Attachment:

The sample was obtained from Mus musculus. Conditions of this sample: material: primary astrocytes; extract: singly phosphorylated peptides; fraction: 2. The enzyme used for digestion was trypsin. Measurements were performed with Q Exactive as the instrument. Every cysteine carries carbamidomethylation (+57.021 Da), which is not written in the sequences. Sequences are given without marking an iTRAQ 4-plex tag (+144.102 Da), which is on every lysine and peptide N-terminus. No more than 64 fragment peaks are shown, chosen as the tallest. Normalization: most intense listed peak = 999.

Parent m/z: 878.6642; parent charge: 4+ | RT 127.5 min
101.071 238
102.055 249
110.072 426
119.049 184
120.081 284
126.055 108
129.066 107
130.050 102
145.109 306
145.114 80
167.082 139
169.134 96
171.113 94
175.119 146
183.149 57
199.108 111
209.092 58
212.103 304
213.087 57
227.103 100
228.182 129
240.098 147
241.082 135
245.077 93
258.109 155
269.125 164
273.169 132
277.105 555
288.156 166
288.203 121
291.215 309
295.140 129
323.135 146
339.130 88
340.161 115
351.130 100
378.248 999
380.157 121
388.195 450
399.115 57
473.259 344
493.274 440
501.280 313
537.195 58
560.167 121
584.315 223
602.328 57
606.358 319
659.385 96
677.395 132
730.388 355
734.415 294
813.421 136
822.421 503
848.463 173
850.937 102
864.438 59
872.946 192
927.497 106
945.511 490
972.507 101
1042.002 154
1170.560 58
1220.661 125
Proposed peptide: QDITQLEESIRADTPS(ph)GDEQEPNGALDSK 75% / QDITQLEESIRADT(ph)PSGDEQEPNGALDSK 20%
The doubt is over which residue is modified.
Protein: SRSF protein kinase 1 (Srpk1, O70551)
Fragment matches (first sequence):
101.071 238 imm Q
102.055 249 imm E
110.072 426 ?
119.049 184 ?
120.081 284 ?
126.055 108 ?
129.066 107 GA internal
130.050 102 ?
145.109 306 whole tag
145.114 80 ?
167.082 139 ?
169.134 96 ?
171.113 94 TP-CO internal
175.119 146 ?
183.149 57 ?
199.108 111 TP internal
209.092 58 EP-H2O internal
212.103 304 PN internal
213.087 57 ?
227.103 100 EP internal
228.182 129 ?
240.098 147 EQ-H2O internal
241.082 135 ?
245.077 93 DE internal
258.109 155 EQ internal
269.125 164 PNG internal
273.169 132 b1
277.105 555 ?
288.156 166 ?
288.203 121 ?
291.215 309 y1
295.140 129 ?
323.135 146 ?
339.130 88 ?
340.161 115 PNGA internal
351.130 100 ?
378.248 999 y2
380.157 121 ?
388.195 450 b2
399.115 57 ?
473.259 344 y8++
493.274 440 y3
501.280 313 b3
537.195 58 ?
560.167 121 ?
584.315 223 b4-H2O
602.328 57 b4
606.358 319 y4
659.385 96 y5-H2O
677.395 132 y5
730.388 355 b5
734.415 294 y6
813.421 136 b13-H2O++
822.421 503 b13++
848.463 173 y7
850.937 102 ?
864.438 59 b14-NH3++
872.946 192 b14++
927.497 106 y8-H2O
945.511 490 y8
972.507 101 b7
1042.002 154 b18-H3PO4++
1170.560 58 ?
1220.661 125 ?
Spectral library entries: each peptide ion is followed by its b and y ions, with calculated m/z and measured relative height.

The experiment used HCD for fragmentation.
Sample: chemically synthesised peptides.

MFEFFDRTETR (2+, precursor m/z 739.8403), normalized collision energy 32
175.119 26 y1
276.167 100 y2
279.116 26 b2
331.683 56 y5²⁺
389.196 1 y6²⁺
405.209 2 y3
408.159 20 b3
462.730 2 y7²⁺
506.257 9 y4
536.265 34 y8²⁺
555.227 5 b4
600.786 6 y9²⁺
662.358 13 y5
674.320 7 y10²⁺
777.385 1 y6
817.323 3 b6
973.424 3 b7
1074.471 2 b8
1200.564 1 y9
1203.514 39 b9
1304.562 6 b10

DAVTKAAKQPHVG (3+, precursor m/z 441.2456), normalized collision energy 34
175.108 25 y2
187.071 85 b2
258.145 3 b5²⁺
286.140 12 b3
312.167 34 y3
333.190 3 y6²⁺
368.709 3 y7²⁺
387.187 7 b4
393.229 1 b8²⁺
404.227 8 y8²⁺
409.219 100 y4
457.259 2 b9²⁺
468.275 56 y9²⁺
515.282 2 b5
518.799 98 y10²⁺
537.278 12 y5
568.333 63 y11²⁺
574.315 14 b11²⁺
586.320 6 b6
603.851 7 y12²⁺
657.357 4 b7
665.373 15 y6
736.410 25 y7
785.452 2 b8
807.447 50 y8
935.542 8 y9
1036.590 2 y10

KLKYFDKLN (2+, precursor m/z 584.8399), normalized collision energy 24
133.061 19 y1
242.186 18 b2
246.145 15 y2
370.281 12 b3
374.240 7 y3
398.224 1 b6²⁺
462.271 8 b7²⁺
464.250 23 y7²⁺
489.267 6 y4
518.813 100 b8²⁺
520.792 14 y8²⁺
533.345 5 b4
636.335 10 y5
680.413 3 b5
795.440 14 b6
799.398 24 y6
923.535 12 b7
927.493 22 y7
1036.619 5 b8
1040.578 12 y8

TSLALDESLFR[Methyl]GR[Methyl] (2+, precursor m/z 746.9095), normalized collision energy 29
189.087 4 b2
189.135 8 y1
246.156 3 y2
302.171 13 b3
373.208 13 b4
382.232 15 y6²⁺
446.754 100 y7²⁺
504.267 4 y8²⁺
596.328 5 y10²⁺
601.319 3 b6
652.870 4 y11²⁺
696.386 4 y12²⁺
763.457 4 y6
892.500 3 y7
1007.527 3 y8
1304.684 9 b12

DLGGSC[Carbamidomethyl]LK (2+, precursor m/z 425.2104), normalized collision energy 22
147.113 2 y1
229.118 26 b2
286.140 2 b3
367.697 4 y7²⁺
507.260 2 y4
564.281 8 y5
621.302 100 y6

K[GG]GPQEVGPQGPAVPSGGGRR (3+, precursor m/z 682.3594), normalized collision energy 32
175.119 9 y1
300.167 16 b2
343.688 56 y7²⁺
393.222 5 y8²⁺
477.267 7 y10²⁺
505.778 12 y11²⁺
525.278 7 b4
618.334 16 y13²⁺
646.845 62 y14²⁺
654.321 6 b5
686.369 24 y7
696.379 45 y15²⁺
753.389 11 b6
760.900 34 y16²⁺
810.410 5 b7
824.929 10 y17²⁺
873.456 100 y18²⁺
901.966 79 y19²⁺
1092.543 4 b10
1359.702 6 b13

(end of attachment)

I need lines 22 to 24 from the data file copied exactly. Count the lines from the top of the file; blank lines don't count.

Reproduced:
227.103 100
228.182 129
240.098 147